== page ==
Spirituality in Health Care
Grand Canyon University
December 14, 2012
Feeling and expressing grief is unique to each individual and it depends on the nature of their loss. People experience all kinds of emotions, pain and sadness that are considered normal reactions to a significant loss. While there is no right or wrong way to grieve, there are healthy ways to cope with the grief (helpguide.org). Elizabeth Kubler-Ross, a Psychiatrist invented the “five stages of grief”, based on the grieving process when negative life changes and loses happen, such as death of a loved one. The five stages of grief according to Kubler-Ross are responses that many people may go through, but there is not a typical response to loss as there is no typical loss and everyone grieves differently (helpguide.org). The five stages of grief are denial, anger, bargaining, depression and acceptance. The story of Job in the Bible is an example that displays all the stages of grief set forth by Kubler-Ross’s grief model. Job was a Christian man who followed the path of God’s will in His life. Kubler-Ross was not a Christian, and formulated the grief model from observing patients in a hospital who were dying from terminal illness. Job suffered great loss in his life and endured different stages in his grieving process but never denounced God. The five stages of grief compared and contrasted with the life of Job Denial
The first response of grief according to Kubler-Ross is denial and isolation. This is a stage of shock and numbness and a time when a grieving person is trying to grasp the situation that something tragic has just happened in their life. Job is grieving at his tremendous loss., he lost his children, his wealth and health. It seemed unreal to Job that he tore his clothes, shaved his head and fell on the ground. Job 1: 21 reads “Naked I came from my mother’s womb, and naked shall I return there. The Lord gave, and the Lord has taken away; Blessed be the name of the Lord “(The Christian Life Bible). Job mourned and lamented at his loss but did not reject God. In contrast to the grief model where the patients knew they were going to die, Job even in his loss knew that he had life. Job maintained total submission to God’s plan in his life. The things of this world can become overwhelming and meaningless to those who are grieving a great loss but knowing God can help to overcome all difficulties of life. Anger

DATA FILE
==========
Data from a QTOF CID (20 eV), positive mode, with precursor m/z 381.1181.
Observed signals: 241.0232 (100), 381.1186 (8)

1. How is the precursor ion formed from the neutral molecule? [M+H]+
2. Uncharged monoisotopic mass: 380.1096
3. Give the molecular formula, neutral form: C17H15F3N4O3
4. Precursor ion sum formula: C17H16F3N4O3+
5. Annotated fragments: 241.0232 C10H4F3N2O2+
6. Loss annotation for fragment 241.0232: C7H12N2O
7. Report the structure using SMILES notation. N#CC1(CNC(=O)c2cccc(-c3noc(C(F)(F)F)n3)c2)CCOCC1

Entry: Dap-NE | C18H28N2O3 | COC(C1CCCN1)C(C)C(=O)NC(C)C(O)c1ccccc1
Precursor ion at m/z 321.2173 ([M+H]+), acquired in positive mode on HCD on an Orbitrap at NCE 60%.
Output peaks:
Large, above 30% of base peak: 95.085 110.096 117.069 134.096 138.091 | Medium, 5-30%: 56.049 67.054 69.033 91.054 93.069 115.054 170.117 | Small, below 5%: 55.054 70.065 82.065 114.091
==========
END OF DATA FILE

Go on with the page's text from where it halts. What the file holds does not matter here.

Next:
Anger is the second stage of grief. According to Kubler-Ross when a patient can no longer maintain the denial stage, they enter into the stage of anger, rage and resentment and start questioning everyone and everything (Roy,A.). Job cursed the day he was born. Job3:16 illustrate his frustration and he felt that death would be easier to endure than his grief. Job is angry and felt betrayed by God. Job’s anger becomes obvious and can be seen in Job 7:11-15. According to Kubler- Ross, anger is a defense used against the primary feelings of hopelessness and helplessness (grief.com). Job is defending himself by showing his anger to ease his pain of loss. But even in his anger, Job maintains communication with God. The feeling of anger may be towards anyone, may be a person who didn’t attend the funeral, doctors, other family members, loved one who have passed (grief.com). It is natural to feel pain and deserted in this stage and finds it hard to accept the loss. Bargaining
In this stage, feeling of guilt is common and trying to blame it on ourselves and questioning selves for things that could have been done different to prevent the loss. A grieving person may bargain or try to negotiate a compromise to ease their pain and try to do anything to not feel the pain of loss. For example, a Hindu friend of mine once wrote a letter to Billy Graham indicating to heal her dying mother from cancer and if the mother lives then she will convert to Christianity. That was a bargain and it did not...